Davis, M. H., van Casteren, M., Marslen-Wilson, W. D. (2003) "Frequency effects in processing inflected Dutch nouns: A distributed connectionist account" in Baayen, R. H. & Schreuder R. (Eds) Morphological Structure in Language Processing. Mouton de Gruyter, Berlin, p.427-462.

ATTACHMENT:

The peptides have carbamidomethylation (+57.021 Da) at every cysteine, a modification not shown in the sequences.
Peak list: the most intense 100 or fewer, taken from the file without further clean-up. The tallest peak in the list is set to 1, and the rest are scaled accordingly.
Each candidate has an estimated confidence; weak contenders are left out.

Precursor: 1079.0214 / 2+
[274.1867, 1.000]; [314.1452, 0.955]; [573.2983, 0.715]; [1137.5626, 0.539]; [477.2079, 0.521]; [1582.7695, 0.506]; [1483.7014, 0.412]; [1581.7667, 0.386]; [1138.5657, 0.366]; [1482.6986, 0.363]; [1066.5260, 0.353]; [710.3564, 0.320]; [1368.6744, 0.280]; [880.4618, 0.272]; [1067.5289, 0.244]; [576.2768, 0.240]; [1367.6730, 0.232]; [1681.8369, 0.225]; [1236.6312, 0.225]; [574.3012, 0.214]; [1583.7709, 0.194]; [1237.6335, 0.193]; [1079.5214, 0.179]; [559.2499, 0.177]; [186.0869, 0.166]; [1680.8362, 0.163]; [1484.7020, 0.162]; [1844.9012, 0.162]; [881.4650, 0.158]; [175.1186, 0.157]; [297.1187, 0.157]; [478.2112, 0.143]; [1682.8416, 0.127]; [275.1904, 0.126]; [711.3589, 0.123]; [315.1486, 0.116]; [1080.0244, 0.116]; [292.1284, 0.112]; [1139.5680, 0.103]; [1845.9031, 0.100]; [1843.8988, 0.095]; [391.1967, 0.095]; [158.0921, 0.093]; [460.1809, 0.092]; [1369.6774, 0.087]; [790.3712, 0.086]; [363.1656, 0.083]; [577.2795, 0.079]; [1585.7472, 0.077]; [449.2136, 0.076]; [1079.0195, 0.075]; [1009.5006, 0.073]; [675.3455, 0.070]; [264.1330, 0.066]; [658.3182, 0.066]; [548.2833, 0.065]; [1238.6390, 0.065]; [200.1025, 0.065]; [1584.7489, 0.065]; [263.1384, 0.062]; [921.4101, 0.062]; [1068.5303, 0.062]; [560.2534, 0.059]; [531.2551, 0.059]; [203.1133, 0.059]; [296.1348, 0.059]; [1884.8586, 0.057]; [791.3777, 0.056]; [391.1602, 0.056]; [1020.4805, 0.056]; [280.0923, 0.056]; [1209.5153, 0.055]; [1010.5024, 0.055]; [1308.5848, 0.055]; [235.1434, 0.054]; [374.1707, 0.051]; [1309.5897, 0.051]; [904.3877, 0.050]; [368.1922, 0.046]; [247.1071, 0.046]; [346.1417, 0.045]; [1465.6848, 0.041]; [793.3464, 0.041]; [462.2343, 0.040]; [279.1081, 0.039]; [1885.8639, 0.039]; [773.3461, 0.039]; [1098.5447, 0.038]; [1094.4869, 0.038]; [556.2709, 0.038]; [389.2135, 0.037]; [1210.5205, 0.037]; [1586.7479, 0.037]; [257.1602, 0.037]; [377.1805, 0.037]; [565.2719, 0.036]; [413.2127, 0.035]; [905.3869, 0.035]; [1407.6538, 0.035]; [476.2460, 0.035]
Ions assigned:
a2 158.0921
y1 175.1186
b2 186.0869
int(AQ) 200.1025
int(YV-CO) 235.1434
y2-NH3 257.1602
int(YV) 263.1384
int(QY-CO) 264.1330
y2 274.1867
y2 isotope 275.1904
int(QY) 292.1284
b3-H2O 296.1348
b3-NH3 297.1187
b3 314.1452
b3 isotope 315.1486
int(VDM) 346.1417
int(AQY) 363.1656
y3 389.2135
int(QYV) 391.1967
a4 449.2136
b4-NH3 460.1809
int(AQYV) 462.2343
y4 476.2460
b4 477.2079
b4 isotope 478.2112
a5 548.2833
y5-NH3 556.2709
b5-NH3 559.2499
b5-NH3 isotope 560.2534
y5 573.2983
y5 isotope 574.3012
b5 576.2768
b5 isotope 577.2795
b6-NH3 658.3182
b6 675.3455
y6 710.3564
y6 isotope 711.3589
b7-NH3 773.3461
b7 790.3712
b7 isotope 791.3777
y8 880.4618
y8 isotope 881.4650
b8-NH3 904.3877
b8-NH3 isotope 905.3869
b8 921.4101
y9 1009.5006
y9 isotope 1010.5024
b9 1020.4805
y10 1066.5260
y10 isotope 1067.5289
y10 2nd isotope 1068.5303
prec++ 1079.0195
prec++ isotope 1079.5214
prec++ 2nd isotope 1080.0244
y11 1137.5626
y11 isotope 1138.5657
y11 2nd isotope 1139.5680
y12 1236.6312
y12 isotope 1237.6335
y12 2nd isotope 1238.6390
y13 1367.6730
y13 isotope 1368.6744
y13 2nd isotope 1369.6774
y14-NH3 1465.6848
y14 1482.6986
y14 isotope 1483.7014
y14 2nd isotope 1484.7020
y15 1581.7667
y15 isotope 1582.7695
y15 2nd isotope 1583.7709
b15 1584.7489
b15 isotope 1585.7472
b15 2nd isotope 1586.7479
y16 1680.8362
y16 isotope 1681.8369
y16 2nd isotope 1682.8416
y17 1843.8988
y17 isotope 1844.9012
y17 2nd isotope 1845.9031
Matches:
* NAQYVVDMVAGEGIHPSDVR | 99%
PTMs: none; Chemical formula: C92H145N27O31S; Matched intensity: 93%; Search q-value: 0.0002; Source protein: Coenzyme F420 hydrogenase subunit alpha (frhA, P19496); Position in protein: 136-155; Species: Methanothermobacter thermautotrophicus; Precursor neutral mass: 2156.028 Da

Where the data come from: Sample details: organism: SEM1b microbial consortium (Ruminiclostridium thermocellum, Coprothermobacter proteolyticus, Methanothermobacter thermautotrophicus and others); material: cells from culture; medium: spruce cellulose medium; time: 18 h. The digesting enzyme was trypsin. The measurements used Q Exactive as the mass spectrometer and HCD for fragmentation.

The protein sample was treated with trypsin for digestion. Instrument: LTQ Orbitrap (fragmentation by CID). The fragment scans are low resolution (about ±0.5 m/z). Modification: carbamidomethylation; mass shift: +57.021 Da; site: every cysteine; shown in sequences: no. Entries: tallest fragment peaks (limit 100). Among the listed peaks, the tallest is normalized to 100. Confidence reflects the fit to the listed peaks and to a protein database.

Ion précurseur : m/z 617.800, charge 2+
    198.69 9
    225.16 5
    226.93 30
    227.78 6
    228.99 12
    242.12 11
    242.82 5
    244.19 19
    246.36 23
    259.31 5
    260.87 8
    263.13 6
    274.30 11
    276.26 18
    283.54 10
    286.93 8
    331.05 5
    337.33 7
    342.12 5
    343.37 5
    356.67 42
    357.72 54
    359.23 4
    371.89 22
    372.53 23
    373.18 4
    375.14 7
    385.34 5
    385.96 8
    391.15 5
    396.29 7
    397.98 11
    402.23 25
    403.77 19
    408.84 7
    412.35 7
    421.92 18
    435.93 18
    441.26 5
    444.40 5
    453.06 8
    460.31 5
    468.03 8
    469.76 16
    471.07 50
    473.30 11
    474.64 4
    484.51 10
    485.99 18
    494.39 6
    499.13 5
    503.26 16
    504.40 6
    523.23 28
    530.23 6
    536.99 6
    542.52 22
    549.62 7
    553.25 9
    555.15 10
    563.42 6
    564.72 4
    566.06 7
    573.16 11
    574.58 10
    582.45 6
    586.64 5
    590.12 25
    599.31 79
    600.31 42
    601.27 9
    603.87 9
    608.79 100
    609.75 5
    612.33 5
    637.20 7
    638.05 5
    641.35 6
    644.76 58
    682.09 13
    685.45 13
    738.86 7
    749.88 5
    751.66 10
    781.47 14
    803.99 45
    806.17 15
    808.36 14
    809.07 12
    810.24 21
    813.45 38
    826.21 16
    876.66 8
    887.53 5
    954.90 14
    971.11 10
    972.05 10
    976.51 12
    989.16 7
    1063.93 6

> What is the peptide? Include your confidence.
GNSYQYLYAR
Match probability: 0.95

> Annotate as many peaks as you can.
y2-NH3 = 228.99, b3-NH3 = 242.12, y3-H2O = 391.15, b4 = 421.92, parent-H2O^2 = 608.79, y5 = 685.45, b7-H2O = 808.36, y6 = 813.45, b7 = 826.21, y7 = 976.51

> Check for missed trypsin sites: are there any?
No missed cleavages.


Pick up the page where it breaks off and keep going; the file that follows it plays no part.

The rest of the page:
One source of evidence concerning the representation and processing of inflected words comes from frequency effects. Experiments in Dutch reported by Baayen, Dijkstra and Schreuder (1997) are interpreted as evidence for a dual-route race model in which inflected words are both stored as whole forms and decomposed into stems and affixes. In this paper we report two sets of neural network simulations demonstrating that a singlemechanism, distributed, connectionist model, trained to map from orthographic input to a representation of the meaning and inflectional status of words, can account for the Baayen et al. results without requiring two computational mechanisms. The pattern of frequency effects produced by this single-mechanism model depends critically on including homonymous affixes in the training set, such as the Dutch plural affix –en which also marks verb infinitives. This finding suggests that frequency effects for morphologically complex words can be accounted for in a distributed system, without postulating distinct processing mechanisms of whole-word storage and morphological decomposition.